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Adventure Time: The Flip Side #1 by Paul Tobin and Colleen Coover

January 16, 2014  |  9:30am
<i>Adventure Time: The Flip Side</i> #1 by Paul Tobin and Colleen Coover

Writers: Paul Tobin and Colleen Coover
Artist: Wook Jin Clark
Publisher: Kaboom
Release Date: January 8, 2013

It’s not often in life that the universe provides you with an abundance of art that you happen to love, but Pendleton Ward’s Adventure Time is both incredibly prolific and lovable. First, there was the original Cartoon Network television show that has amassed nearly 150 episodes since 2008. Next came the comic book iteration, which mostly lives up to its predecessor’s high standards of post-apocalytpic, candy-colored entertainment. Then, joy of joys, spin-off mini-series arrived: Adventure Time: Marceline and the Scream Queens, Adventure Time with Fionna & Cake (gender bendy!), and now, Adventure Time: The Flip Side, written by the Eisner-winning couple behind Bandette and Gingerbread Girl, Paul Tobin and Colleen Coover.

Coover and Tobin are well suited to this material. Though this debut issue of the new series tends more to its source material’s goofy, lighter side (and does not venture at all into more metaphorically dark places), its sweet and funny approach ultimately is a good fit.

Usually when working with her husband, Coover lends her hand to the art, but in this case Wook Jin Clark does all the visual work, capturing the surreal feel of the series fairly well. The coloring is a little jittery at times without the smoothness of animation to even it out and, indeed, one could say that in general about the artwork. It’s a bit squishy and busy, with characters rendered in funny shapes maybe too often, but it serves the needs of the book.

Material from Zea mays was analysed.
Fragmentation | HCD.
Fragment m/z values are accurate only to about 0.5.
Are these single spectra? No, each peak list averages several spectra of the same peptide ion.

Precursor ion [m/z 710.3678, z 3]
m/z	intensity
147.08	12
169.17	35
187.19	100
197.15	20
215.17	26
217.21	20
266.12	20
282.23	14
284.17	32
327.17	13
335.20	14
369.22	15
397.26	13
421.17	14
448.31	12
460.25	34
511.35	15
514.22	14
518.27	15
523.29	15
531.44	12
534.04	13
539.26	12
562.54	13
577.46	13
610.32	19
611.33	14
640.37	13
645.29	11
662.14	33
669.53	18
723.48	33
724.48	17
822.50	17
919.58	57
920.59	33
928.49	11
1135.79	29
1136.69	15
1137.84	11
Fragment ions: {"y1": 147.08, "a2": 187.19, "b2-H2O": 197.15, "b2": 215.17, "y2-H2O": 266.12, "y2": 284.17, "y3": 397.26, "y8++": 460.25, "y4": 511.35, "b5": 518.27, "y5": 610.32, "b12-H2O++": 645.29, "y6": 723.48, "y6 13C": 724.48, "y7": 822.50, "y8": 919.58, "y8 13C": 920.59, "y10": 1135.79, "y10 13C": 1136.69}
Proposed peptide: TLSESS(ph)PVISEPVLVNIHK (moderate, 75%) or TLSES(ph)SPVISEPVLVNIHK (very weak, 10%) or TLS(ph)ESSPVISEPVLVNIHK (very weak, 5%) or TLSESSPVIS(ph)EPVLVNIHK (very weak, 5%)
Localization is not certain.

What may be best about Adventure Time: The Flip Side, though, is its overall pacing, something that Tobin and Coover may not receive enough credit for (because everyone’s occupied swooning over their smart writing and gorgeous drawing). The point of this issue is to establish the set-up, the premise that will govern the five additional issues that follow, but it’s not rushed. In fact, the book features well-timed jokes throughout and ends in a great place that will make you want to buy the next chapter.

There’s a point in the story in which protagonists Finn (a human) and Jake (his shape-shifting dog) must eat a ton of ice cream as part of a series of tests. They succeed, but then promptly encounter some foes who demand they once again eat another huge amount of ice cream. It’s an apt metaphor for the situation in which an Adventure Time fan finds herself: who doesn’t want to eat all the ice cream?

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